August 15, 2011
The persistent challenges of sentencing reform efforts on display in Arkansas
This interesting local article from Arkansas, which is headlined "New sentencing law already being questioned; hearing set," spotlights that opponents of legislative sentencing reform rarely go away after enactment and will sometimes clamor for reform of reforms even before the ink is dry. Here is hw the piece starts:
Less than a month old, state prison reforms intended to ease overcrowding and slow the rise of prison costs are already being criticized as overly burdensome and, in come cases, too lenient. A legislative hearing is scheduled for Sept. 23 to field concerns. The most vocal critics are lawmakers who opposed legislation during this year’s regular session that became Act 570 of 2011.
“We knew all along that change scares people,” said Matt DeCample, spokesman for Gov. Mike Beebe, who pushed the new guidelines. “I doubt that they’re going to get much useful information, but we’re not going to resist anyone’s efforts to meet and talk about things.”
Critics complain some of new guidelines pose potential hardships for county sheriffs while others, including reducing the penalty for possession of less than a half-ounce of marijuana from a felony to a misdemeanor, are just not right. “I continue to believe that this is not the best route for us to take to reduce our prison costs,” said Rep. Nate Bell, R-Mena. He and Rep. David Sanders, R-Little Rock, asked for a hearing next month before the Legislative Joint Performance Review Committee.
Bell said it’s not too soon to start asking questions about the law, which took affect July 27. “It is too early to assess the affects of the law, obviously, but I believe that the folks that are directly impacted with having to implement it … ought to have their voices heard at this point,” he said.
Supporters of Act 570 say they welcome the opportunity to meet discuss the new law, but they questioned the timing. Sen. Jim Luker, D-Wynne, who sponsored the bill, said he hopes Bell and Sanders don’t revisit arguments against the law they raised during the session. “I could see this as being a positive if they want to know where we are,” Luker said. “Now if they’re coming at us from a totally negative point of view, if they are rejecting something before it’s even had the opportunity to be implemented, I think that’s rather short-sighted.”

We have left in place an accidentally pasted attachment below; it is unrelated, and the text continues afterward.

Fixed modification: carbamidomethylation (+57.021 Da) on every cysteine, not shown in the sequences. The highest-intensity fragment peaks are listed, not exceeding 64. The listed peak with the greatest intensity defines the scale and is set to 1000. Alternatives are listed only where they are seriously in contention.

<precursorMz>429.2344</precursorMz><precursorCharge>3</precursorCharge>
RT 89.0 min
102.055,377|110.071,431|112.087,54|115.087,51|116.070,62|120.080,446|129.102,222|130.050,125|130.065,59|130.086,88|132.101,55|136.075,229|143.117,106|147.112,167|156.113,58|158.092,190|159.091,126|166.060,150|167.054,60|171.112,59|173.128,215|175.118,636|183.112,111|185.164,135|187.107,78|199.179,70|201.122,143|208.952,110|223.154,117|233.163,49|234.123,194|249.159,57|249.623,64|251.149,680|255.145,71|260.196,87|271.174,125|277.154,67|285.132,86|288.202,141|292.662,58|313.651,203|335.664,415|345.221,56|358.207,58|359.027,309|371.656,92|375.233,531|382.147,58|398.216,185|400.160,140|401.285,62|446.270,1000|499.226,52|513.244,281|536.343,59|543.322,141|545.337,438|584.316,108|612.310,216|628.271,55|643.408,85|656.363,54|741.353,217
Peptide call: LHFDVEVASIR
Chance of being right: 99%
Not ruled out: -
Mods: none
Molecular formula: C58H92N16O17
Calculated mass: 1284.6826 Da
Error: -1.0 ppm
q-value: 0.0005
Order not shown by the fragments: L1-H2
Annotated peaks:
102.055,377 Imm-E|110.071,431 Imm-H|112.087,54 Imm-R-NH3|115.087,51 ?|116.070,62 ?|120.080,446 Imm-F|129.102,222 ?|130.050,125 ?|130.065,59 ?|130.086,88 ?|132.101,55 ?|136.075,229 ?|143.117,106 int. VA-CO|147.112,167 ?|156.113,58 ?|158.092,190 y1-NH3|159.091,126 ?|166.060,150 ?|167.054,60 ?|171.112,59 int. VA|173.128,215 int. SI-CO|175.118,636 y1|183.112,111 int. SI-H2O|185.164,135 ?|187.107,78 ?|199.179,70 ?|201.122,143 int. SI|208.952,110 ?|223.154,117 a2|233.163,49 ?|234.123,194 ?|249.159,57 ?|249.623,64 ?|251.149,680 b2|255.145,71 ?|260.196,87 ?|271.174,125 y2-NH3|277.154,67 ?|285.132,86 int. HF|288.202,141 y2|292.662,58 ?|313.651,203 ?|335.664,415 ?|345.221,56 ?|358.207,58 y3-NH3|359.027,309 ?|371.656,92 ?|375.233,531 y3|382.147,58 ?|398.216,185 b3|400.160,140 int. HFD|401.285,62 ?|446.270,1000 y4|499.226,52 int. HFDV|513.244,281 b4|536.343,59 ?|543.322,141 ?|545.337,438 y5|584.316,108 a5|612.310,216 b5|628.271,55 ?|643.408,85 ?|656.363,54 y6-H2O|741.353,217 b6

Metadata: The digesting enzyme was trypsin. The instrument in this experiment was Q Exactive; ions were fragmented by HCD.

The sentencing reforms were enacted in response to a 2010 study by the Pew Center’s Public Safety Performance project, which found that the state’s prison population has doubled in the past 20 years to more than 16,000 and that housing ever more inmates could cost the state $1.1 billion over the next decade. The reforms and new guidelines could save the state about $875 million over the next decade, the Pew study said.
Act 570 provides for lesser sentences for some nonviolent offenders and mostly drug-related crimes. The law also makes some nonviolent offenders eligible for parole earlier, with electronic monitoring as a condition of early release in some cases.
August 15, 2011 at 09:08 AM | Permalink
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hmm call me silly but this!
“It is too early to assess the affects of the law, obviously, but I believe that the folks that are directly impacted with having to implement it … ought to have their voices heard at this point,”
SHOULD HAVE been done BEFORE you implemented it!
Posted by: rodsmith | Aug 15, 2011 10:55:14 AM
Pew Foundation is a left wing propaganda organization devoid of credibility. They are liars and traitors, who hate the USA.
No one calculated the cost of having a released criminal move in next door. All released prisoners should move in a house next to any judge stupid enough to release them.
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